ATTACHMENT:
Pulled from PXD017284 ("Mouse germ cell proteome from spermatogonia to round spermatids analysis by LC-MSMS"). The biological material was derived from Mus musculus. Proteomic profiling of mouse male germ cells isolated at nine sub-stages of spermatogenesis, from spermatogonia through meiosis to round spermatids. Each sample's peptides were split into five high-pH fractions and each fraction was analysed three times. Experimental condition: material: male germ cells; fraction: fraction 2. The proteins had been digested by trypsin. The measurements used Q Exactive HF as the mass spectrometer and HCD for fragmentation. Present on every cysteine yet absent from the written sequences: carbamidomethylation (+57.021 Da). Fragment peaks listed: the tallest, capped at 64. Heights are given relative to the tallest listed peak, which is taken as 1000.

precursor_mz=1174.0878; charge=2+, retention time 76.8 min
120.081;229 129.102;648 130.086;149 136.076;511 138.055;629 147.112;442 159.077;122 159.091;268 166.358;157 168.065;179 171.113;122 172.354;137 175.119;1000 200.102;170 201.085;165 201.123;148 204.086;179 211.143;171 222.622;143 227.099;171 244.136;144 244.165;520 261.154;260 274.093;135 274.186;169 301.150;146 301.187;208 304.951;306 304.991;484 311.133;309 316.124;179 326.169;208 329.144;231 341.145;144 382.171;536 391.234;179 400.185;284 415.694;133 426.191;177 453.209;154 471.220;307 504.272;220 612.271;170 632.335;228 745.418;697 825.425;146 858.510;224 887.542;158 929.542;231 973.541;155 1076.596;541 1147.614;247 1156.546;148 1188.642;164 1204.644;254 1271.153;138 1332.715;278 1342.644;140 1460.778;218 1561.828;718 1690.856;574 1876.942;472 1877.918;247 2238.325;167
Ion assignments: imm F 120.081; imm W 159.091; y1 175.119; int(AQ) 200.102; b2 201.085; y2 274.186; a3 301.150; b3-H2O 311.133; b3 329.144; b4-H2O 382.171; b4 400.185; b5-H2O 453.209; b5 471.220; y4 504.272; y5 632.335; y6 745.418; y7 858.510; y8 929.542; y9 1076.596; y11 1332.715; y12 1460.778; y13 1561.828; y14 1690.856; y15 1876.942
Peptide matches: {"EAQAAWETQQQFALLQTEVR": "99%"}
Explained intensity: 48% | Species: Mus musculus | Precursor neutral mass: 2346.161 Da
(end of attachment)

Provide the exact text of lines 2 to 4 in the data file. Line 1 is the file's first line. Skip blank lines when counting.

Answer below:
precursor_mz=1174.0878; charge=2+, retention time 76.8 min
120.081;229 129.102;648 130.086;149 136.076;511 138.055;629 147.112;442 159.077;122 159.091;268 166.358;157 168.065;179 171.113;122 172.354;137 175.119;1000 200.102;170 201.085;165 201.123;148 204.086;179 211.143;171 222.622;143 227.099;171 244.136;144 244.165;520 261.154;260 274.093;135 274.186;169 301.150;146 301.187;208 304.951;306 304.991;484 311.133;309 316.124;179 326.169;208 329.144;231 341.145;144 382.171;536 391.234;179 400.185;284 415.694;133 426.191;177 453.209;154 471.220;307 504.272;220 612.271;170 632.335;228 745.418;697 825.425;146 858.510;224 887.542;158 929.542;231 973.541;155 1076.596;541 1147.614;247 1156.546;148 1188.642;164 1204.644;254 1271.153;138 1332.715;278 1342.644;140 1460.778;218 1561.828;718 1690.856;574 1876.942;472 1877.918;247 2238.325;167
Ion assignments: imm F 120.081; imm W 159.091; y1 175.119; int(AQ) 200.102; b2 201.085; y2 274.186; a3 301.150; b3-H2O 311.133; b3 329.144; b4-H2O 382.171; b4 400.185; b5-H2O 453.209; b5 471.220; y4 504.272; y5 632.335; y6 745.418; y7 858.510; y8 929.542; y9 1076.596; y11 1332.715; y12 1460.778; y13 1561.828; y14 1690.856; y15 1876.942